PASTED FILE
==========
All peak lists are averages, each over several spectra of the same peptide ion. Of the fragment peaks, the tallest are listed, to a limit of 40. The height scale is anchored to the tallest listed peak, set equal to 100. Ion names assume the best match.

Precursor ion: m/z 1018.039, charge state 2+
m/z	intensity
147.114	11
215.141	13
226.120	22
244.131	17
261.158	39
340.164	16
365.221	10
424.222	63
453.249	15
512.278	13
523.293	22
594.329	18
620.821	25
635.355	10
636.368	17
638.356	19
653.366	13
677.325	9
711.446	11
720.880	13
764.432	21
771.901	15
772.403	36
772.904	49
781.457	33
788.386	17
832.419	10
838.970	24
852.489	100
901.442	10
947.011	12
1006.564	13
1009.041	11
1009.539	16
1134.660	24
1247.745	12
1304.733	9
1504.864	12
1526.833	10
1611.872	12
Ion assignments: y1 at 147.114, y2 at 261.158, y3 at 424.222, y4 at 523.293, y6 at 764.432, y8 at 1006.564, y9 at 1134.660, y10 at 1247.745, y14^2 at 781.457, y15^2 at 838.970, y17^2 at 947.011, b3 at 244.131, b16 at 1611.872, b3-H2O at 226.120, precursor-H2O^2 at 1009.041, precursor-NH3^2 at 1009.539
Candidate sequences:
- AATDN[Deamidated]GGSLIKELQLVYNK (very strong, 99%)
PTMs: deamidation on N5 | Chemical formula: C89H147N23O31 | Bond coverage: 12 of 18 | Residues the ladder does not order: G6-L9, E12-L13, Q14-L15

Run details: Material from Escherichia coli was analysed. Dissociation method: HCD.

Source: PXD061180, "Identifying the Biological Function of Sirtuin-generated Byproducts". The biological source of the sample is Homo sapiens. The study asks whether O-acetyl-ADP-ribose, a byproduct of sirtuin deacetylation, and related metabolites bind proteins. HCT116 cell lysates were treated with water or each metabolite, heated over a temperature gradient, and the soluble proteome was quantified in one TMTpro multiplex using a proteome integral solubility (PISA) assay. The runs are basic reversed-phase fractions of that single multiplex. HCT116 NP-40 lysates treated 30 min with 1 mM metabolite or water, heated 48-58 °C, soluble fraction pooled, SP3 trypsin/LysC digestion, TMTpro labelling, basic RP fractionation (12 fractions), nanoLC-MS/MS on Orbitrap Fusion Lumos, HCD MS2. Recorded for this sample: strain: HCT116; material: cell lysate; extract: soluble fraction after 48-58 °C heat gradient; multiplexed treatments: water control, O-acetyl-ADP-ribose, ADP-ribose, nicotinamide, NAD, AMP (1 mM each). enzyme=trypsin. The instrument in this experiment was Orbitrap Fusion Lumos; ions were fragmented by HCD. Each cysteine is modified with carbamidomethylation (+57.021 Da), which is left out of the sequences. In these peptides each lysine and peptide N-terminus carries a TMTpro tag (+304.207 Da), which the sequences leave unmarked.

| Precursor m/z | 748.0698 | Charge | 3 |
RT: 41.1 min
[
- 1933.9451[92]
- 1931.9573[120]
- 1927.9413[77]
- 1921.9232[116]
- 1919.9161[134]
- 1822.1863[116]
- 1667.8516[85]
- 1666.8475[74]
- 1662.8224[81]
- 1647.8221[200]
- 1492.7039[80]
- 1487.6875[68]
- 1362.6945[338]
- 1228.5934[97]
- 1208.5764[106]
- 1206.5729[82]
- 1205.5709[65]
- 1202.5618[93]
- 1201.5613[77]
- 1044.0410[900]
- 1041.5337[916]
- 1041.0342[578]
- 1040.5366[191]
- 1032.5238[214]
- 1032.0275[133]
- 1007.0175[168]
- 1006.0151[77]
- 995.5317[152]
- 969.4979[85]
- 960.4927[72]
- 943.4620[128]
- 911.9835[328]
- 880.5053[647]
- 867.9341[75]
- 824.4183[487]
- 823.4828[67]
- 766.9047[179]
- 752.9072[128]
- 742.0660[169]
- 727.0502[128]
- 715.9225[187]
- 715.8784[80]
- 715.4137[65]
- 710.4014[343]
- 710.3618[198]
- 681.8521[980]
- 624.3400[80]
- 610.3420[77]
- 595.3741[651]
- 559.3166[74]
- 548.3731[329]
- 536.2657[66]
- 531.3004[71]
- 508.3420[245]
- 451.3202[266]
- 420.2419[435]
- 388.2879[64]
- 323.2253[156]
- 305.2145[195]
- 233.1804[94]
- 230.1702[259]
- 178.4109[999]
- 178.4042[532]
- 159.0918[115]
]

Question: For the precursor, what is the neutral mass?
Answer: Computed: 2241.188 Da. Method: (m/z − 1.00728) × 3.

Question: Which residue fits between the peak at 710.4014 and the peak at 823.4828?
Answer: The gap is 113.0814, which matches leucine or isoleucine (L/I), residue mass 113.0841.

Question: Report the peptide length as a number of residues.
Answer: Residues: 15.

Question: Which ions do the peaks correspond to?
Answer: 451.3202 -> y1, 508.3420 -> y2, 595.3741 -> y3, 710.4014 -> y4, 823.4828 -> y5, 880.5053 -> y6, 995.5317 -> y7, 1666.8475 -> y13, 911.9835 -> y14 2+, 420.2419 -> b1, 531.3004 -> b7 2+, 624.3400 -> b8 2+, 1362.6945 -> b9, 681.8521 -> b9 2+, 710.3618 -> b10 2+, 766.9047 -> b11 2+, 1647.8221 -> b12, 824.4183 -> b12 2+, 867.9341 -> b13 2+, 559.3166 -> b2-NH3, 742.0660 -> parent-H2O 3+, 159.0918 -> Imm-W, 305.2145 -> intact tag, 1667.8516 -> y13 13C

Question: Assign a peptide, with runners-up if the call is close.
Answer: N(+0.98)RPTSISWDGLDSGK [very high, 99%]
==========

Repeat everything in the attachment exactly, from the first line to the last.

All peak lists are averages, each over several spectra of the same peptide ion. Of the fragment peaks, the tallest are listed, to a limit of 40. The height scale is anchored to the tallest listed peak, set equal to 100. Ion names assume the best match.

Precursor ion: m/z 1018.039, charge state 2+
m/z	intensity
147.114	11
215.141	13
226.120	22
244.131	17
261.158	39
340.164	16
365.221	10
424.222	63
453.249	15
512.278	13
523.293	22
594.329	18
620.821	25
635.355	10
636.368	17
638.356	19
653.366	13
677.325	9
711.446	11
720.880	13
764.432	21
771.901	15
772.403	36
772.904	49
781.457	33
788.386	17
832.419	10
838.970	24
852.489	100
901.442	10
947.011	12
1006.564	13
1009.041	11
1009.539	16
1134.660	24
1247.745	12
1304.733	9
1504.864	12
1526.833	10
1611.872	12
Ion assignments: y1 at 147.114, y2 at 261.158, y3 at 424.222, y4 at 523.293, y6 at 764.432, y8 at 1006.564, y9 at 1134.660, y10 at 1247.745, y14^2 at 781.457, y15^2 at 838.970, y17^2 at 947.011, b3 at 244.131, b16 at 1611.872, b3-H2O at 226.120, precursor-H2O^2 at 1009.041, precursor-NH3^2 at 1009.539
Candidate sequences:
- AATDN[Deamidated]GGSLIKELQLVYNK (very strong, 99%)
PTMs: deamidation on N5 | Chemical formula: C89H147N23O31 | Bond coverage: 12 of 18 | Residues the ladder does not order: G6-L9, E12-L13, Q14-L15

Run details: Material from Escherichia coli was analysed. Dissociation method: HCD.

Source: PXD061180, "Identifying the Biological Function of Sirtuin-generated Byproducts". The biological source of the sample is Homo sapiens. The study asks whether O-acetyl-ADP-ribose, a byproduct of sirtuin deacetylation, and related metabolites bind proteins. HCT116 cell lysates were treated with water or each metabolite, heated over a temperature gradient, and the soluble proteome was quantified in one TMTpro multiplex using a proteome integral solubility (PISA) assay. The runs are basic reversed-phase fractions of that single multiplex. HCT116 NP-40 lysates treated 30 min with 1 mM metabolite or water, heated 48-58 °C, soluble fraction pooled, SP3 trypsin/LysC digestion, TMTpro labelling, basic RP fractionation (12 fractions), nanoLC-MS/MS on Orbitrap Fusion Lumos, HCD MS2. Recorded for this sample: strain: HCT116; material: cell lysate; extract: soluble fraction after 48-58 °C heat gradient; multiplexed treatments: water control, O-acetyl-ADP-ribose, ADP-ribose, nicotinamide, NAD, AMP (1 mM each). enzyme=trypsin. The instrument in this experiment was Orbitrap Fusion Lumos; ions were fragmented by HCD. Each cysteine is modified with carbamidomethylation (+57.021 Da), which is left out of the sequences. In these peptides each lysine and peptide N-terminus carries a TMTpro tag (+304.207 Da), which the sequences leave unmarked.

| Precursor m/z | 748.0698 | Charge | 3 |
RT: 41.1 min
[
- 1933.9451[92]
- 1931.9573[120]
- 1927.9413[77]
- 1921.9232[116]
- 1919.9161[134]
- 1822.1863[116]
- 1667.8516[85]
- 1666.8475[74]
- 1662.8224[81]
- 1647.8221[200]
- 1492.7039[80]
- 1487.6875[68]
- 1362.6945[338]
- 1228.5934[97]
- 1208.5764[106]
- 1206.5729[82]
- 1205.5709[65]
- 1202.5618[93]
- 1201.5613[77]
- 1044.0410[900]
- 1041.5337[916]
- 1041.0342[578]
- 1040.5366[191]
- 1032.5238[214]
- 1032.0275[133]
- 1007.0175[168]
- 1006.0151[77]
- 995.5317[152]
- 969.4979[85]
- 960.4927[72]
- 943.4620[128]
- 911.9835[328]
- 880.5053[647]
- 867.9341[75]
- 824.4183[487]
- 823.4828[67]
- 766.9047[179]
- 752.9072[128]
- 742.0660[169]
- 727.0502[128]
- 715.9225[187]
- 715.8784[80]
- 715.4137[65]
- 710.4014[343]
- 710.3618[198]
- 681.8521[980]
- 624.3400[80]
- 610.3420[77]
- 595.3741[651]
- 559.3166[74]
- 548.3731[329]
- 536.2657[66]
- 531.3004[71]
- 508.3420[245]
- 451.3202[266]
- 420.2419[435]
- 388.2879[64]
- 323.2253[156]
- 305.2145[195]
- 233.1804[94]
- 230.1702[259]
- 178.4109[999]
- 178.4042[532]
- 159.0918[115]
]

Question: For the precursor, what is the neutral mass?
Answer: Computed: 2241.188 Da. Method: (m/z − 1.00728) × 3.

Question: Which residue fits between the peak at 710.4014 and the peak at 823.4828?
Answer: The gap is 113.0814, which matches leucine or isoleucine (L/I), residue mass 113.0841.

Question: Report the peptide length as a number of residues.
Answer: Residues: 15.

Question: Which ions do the peaks correspond to?
Answer: 451.3202 -> y1, 508.3420 -> y2, 595.3741 -> y3, 710.4014 -> y4, 823.4828 -> y5, 880.5053 -> y6, 995.5317 -> y7, 1666.8475 -> y13, 911.9835 -> y14 2+, 420.2419 -> b1, 531.3004 -> b7 2+, 624.3400 -> b8 2+, 1362.6945 -> b9, 681.8521 -> b9 2+, 710.3618 -> b10 2+, 766.9047 -> b11 2+, 1647.8221 -> b12, 824.4183 -> b12 2+, 867.9341 -> b13 2+, 559.3166 -> b2-NH3, 742.0660 -> parent-H2O 3+, 159.0918 -> Imm-W, 305.2145 -> intact tag, 1667.8516 -> y13 13C

Question: Assign a peptide, with runners-up if the call is close.
Answer: N(+0.98)RPTSISWDGLDSGK [very high, 99%]